Capitalism - or free markets - depends on contracts. Contracts are nothing but promises. When contracts cannot be enforced, then you join the world of banana republics and post-Soviet style looting. The system breaks down. So it was whenever the country reneged on its promise to back its own currency with gold.

Those who gave their gold in exchange for dollars - backed by a promise to redeem in gold - were simply left with dollars. Their own government essentially stole their gold from them. Dollars, I should note, that have lost a lot of value in the ensuing seventy years.

But there's more than this. Money unfettered by specie is the main fuel for the unsustainable booms that later turn into the panics, crashes and depressions that pock the landscape of financial history. Gold was what reigned in such excesses. It was the anchor that kept the ship in the harbour.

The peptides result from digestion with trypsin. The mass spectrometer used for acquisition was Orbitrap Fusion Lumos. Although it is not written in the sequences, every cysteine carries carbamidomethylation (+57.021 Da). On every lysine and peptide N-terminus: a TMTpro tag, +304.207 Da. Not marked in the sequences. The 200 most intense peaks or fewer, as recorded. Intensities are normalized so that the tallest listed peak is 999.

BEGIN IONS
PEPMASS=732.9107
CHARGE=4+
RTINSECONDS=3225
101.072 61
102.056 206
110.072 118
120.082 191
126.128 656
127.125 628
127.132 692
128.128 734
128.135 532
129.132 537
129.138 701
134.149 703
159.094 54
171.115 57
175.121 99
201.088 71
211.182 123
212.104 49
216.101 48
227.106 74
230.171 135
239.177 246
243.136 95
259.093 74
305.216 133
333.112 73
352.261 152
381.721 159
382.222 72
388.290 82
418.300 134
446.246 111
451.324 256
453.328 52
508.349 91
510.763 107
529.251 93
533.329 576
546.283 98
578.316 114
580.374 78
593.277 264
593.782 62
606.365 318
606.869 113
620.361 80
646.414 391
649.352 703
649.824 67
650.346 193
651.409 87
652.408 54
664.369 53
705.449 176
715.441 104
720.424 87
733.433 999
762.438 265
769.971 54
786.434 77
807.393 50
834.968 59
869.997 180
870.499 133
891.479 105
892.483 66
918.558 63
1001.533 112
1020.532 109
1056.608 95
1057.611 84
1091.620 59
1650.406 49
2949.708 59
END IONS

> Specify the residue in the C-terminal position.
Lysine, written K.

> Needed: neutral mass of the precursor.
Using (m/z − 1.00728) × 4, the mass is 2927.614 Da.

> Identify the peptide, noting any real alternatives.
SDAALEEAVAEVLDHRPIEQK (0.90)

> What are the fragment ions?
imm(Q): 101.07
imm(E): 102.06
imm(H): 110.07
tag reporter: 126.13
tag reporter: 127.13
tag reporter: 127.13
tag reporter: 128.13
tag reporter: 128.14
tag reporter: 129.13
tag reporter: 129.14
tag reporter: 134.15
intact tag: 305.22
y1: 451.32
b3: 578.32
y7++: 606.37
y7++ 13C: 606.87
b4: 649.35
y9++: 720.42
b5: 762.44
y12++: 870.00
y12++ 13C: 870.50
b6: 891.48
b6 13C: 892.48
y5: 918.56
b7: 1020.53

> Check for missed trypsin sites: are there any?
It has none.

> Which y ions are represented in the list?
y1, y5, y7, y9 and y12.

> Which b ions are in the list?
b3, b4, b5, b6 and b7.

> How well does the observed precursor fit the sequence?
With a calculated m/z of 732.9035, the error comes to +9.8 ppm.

Just because governments frequently broke these rules does not mean the gold standard itself is at fault. (The rules were broken with finality in 1971, when President Nixon quashed the last vestige of the gold standard). A man who cannot keep his promises cannot reasonably lay the blame on the promises. Such a routine breaker of promises may be a rogue, a thief, and a scallywag. Usually, the preferred term is 'liar'. Today we call such people politicians and 'saviours of capitalism.'